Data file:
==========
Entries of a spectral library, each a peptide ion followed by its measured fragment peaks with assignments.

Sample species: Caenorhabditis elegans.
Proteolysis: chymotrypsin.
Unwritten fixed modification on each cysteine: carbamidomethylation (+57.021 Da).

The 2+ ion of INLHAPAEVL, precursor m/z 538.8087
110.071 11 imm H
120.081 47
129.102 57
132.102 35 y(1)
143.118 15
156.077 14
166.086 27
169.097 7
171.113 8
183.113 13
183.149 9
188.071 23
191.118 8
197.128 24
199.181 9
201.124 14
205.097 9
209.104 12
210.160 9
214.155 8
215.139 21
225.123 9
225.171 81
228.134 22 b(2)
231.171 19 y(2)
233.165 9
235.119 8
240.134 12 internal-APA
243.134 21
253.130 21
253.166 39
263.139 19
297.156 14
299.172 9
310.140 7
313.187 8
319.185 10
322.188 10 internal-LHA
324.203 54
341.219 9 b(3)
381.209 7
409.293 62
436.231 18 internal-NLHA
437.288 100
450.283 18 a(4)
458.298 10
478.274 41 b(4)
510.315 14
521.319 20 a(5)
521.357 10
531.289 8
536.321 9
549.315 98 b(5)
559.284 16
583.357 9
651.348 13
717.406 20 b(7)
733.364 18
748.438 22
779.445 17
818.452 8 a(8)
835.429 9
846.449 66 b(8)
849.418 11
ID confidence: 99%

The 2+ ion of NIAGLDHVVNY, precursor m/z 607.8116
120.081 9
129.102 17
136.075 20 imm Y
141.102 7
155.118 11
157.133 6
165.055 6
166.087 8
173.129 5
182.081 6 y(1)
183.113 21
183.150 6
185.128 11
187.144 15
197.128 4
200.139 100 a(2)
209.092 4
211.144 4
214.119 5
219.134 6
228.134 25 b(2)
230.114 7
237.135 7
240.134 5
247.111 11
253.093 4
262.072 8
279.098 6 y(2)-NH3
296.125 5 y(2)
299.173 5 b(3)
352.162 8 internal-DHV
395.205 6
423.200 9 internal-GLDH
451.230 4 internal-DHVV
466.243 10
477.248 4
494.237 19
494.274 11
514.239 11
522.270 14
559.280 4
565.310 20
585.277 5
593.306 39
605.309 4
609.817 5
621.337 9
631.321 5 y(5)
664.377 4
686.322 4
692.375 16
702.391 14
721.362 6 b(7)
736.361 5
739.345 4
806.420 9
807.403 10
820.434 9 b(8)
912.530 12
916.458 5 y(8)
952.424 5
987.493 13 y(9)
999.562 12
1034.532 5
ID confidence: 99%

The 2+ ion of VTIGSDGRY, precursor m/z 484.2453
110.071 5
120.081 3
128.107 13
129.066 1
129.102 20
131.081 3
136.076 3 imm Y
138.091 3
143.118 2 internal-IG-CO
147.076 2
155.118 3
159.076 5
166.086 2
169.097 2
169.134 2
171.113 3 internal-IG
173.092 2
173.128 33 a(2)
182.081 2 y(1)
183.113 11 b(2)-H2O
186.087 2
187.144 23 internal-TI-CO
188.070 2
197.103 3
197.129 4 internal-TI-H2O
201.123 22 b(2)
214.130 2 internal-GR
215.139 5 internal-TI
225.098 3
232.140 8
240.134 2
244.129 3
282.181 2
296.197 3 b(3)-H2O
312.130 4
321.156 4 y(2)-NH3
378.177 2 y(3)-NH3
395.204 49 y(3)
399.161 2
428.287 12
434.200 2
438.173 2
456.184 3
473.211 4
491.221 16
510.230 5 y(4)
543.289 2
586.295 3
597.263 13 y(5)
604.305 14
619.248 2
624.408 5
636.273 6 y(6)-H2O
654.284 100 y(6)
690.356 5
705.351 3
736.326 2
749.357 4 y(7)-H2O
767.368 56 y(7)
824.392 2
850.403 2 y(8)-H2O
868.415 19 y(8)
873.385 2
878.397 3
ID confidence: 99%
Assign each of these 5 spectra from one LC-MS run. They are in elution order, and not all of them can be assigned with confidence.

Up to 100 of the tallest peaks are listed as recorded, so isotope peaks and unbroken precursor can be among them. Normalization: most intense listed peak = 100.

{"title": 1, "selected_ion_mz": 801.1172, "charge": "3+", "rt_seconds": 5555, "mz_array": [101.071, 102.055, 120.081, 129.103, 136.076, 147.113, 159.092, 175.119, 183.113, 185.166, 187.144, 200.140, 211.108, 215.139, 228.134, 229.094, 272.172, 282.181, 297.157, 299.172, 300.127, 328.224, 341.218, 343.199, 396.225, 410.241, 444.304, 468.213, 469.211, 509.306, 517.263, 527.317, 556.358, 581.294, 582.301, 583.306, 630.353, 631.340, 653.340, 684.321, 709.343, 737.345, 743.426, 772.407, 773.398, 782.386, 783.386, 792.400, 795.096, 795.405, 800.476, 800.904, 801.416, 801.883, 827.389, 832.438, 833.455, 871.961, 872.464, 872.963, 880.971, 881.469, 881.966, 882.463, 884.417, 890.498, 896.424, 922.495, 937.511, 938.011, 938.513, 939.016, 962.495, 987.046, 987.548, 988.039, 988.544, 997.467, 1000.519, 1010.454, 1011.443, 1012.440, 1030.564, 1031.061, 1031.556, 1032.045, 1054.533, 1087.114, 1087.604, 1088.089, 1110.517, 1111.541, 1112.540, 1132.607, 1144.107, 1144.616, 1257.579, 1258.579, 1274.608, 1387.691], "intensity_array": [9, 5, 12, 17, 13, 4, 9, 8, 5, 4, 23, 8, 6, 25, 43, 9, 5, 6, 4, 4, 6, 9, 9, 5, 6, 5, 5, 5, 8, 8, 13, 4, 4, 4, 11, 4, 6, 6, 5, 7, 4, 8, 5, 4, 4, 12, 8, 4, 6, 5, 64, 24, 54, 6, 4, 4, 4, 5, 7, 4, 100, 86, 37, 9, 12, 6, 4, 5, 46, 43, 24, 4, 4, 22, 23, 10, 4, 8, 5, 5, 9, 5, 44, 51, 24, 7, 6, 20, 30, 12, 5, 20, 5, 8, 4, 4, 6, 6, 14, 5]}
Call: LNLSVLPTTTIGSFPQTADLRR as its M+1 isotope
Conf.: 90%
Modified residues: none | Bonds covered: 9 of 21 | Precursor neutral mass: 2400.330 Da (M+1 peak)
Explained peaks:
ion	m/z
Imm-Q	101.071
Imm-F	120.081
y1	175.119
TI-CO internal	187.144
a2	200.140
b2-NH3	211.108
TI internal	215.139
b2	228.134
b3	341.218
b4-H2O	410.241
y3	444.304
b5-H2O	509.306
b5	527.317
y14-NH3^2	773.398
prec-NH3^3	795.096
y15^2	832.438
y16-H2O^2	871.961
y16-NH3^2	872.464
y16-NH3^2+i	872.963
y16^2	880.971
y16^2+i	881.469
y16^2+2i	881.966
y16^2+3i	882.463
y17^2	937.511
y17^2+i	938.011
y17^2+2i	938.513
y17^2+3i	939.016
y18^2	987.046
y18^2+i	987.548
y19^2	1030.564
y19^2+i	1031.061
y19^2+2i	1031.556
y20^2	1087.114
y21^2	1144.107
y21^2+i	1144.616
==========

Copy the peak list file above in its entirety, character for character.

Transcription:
Entries of a spectral library, each a peptide ion followed by its measured fragment peaks with assignments.

Sample species: Caenorhabditis elegans.
Proteolysis: chymotrypsin.
Unwritten fixed modification on each cysteine: carbamidomethylation (+57.021 Da).

The 2+ ion of INLHAPAEVL, precursor m/z 538.8087
110.071 11 imm H
120.081 47
129.102 57
132.102 35 y(1)
143.118 15
156.077 14
166.086 27
169.097 7
171.113 8
183.113 13
183.149 9
188.071 23
191.118 8
197.128 24
199.181 9
201.124 14
205.097 9
209.104 12
210.160 9
214.155 8
215.139 21
225.123 9
225.171 81
228.134 22 b(2)
231.171 19 y(2)
233.165 9
235.119 8
240.134 12 internal-APA
243.134 21
253.130 21
253.166 39
263.139 19
297.156 14
299.172 9
310.140 7
313.187 8
319.185 10
322.188 10 internal-LHA
324.203 54
341.219 9 b(3)
381.209 7
409.293 62
436.231 18 internal-NLHA
437.288 100
450.283 18 a(4)
458.298 10
478.274 41 b(4)
510.315 14
521.319 20 a(5)
521.357 10
531.289 8
536.321 9
549.315 98 b(5)
559.284 16
583.357 9
651.348 13
717.406 20 b(7)
733.364 18
748.438 22
779.445 17
818.452 8 a(8)
835.429 9
846.449 66 b(8)
849.418 11
ID confidence: 99%

The 2+ ion of NIAGLDHVVNY, precursor m/z 607.8116
120.081 9
129.102 17
136.075 20 imm Y
141.102 7
155.118 11
157.133 6
165.055 6
166.087 8
173.129 5
182.081 6 y(1)
183.113 21
183.150 6
185.128 11
187.144 15
197.128 4
200.139 100 a(2)
209.092 4
211.144 4
214.119 5
219.134 6
228.134 25 b(2)
230.114 7
237.135 7
240.134 5
247.111 11
253.093 4
262.072 8
279.098 6 y(2)-NH3
296.125 5 y(2)
299.173 5 b(3)
352.162 8 internal-DHV
395.205 6
423.200 9 internal-GLDH
451.230 4 internal-DHVV
466.243 10
477.248 4
494.237 19
494.274 11
514.239 11
522.270 14
559.280 4
565.310 20
585.277 5
593.306 39
605.309 4
609.817 5
621.337 9
631.321 5 y(5)
664.377 4
686.322 4
692.375 16
702.391 14
721.362 6 b(7)
736.361 5
739.345 4
806.420 9
807.403 10
820.434 9 b(8)
912.530 12
916.458 5 y(8)
952.424 5
987.493 13 y(9)
999.562 12
1034.532 5
ID confidence: 99%

The 2+ ion of VTIGSDGRY, precursor m/z 484.2453
110.071 5
120.081 3
128.107 13
129.066 1
129.102 20
131.081 3
136.076 3 imm Y
138.091 3
143.118 2 internal-IG-CO
147.076 2
155.118 3
159.076 5
166.086 2
169.097 2
169.134 2
171.113 3 internal-IG
173.092 2
173.128 33 a(2)
182.081 2 y(1)
183.113 11 b(2)-H2O
186.087 2
187.144 23 internal-TI-CO
188.070 2
197.103 3
197.129 4 internal-TI-H2O
201.123 22 b(2)
214.130 2 internal-GR
215.139 5 internal-TI
225.098 3
232.140 8
240.134 2
244.129 3
282.181 2
296.197 3 b(3)-H2O
312.130 4
321.156 4 y(2)-NH3
378.177 2 y(3)-NH3
395.204 49 y(3)
399.161 2
428.287 12
434.200 2
438.173 2
456.184 3
473.211 4
491.221 16
510.230 5 y(4)
543.289 2
586.295 3
597.263 13 y(5)
604.305 14
619.248 2
624.408 5
636.273 6 y(6)-H2O
654.284 100 y(6)
690.356 5
705.351 3
736.326 2
749.357 4 y(7)-H2O
767.368 56 y(7)
824.392 2
850.403 2 y(8)-H2O
868.415 19 y(8)
873.385 2
878.397 3
ID confidence: 99%
Assign each of these 5 spectra from one LC-MS run. They are in elution order, and not all of them can be assigned with confidence.

Up to 100 of the tallest peaks are listed as recorded, so isotope peaks and unbroken precursor can be among them. Normalization: most intense listed peak = 100.

{"title": 1, "selected_ion_mz": 801.1172, "charge": "3+", "rt_seconds": 5555, "mz_array": [101.071, 102.055, 120.081, 129.103, 136.076, 147.113, 159.092, 175.119, 183.113, 185.166, 187.144, 200.140, 211.108, 215.139, 228.134, 229.094, 272.172, 282.181, 297.157, 299.172, 300.127, 328.224, 341.218, 343.199, 396.225, 410.241, 444.304, 468.213, 469.211, 509.306, 517.263, 527.317, 556.358, 581.294, 582.301, 583.306, 630.353, 631.340, 653.340, 684.321, 709.343, 737.345, 743.426, 772.407, 773.398, 782.386, 783.386, 792.400, 795.096, 795.405, 800.476, 800.904, 801.416, 801.883, 827.389, 832.438, 833.455, 871.961, 872.464, 872.963, 880.971, 881.469, 881.966, 882.463, 884.417, 890.498, 896.424, 922.495, 937.511, 938.011, 938.513, 939.016, 962.495, 987.046, 987.548, 988.039, 988.544, 997.467, 1000.519, 1010.454, 1011.443, 1012.440, 1030.564, 1031.061, 1031.556, 1032.045, 1054.533, 1087.114, 1087.604, 1088.089, 1110.517, 1111.541, 1112.540, 1132.607, 1144.107, 1144.616, 1257.579, 1258.579, 1274.608, 1387.691], "intensity_array": [9, 5, 12, 17, 13, 4, 9, 8, 5, 4, 23, 8, 6, 25, 43, 9, 5, 6, 4, 4, 6, 9, 9, 5, 6, 5, 5, 5, 8, 8, 13, 4, 4, 4, 11, 4, 6, 6, 5, 7, 4, 8, 5, 4, 4, 12, 8, 4, 6, 5, 64, 24, 54, 6, 4, 4, 4, 5, 7, 4, 100, 86, 37, 9, 12, 6, 4, 5, 46, 43, 24, 4, 4, 22, 23, 10, 4, 8, 5, 5, 9, 5, 44, 51, 24, 7, 6, 20, 30, 12, 5, 20, 5, 8, 4, 4, 6, 6, 14, 5]}
Call: LNLSVLPTTTIGSFPQTADLRR as its M+1 isotope
Conf.: 90%
Modified residues: none | Bonds covered: 9 of 21 | Precursor neutral mass: 2400.330 Da (M+1 peak)
Explained peaks:
ion	m/z
Imm-Q	101.071
Imm-F	120.081
y1	175.119
TI-CO internal	187.144
a2	200.140
b2-NH3	211.108
TI internal	215.139
b2	228.134
b3	341.218
b4-H2O	410.241
y3	444.304
b5-H2O	509.306
b5	527.317
y14-NH3^2	773.398
prec-NH3^3	795.096
y15^2	832.438
y16-H2O^2	871.961
y16-NH3^2	872.464
y16-NH3^2+i	872.963
y16^2	880.971
y16^2+i	881.469
y16^2+2i	881.966
y16^2+3i	882.463
y17^2	937.511
y17^2+i	938.011
y17^2+2i	938.513
y17^2+3i	939.016
y18^2	987.046
y18^2+i	987.548
y19^2	1030.564
y19^2+i	1031.061
y19^2+2i	1031.556
y20^2	1087.114
y21^2	1144.107
y21^2+i	1144.616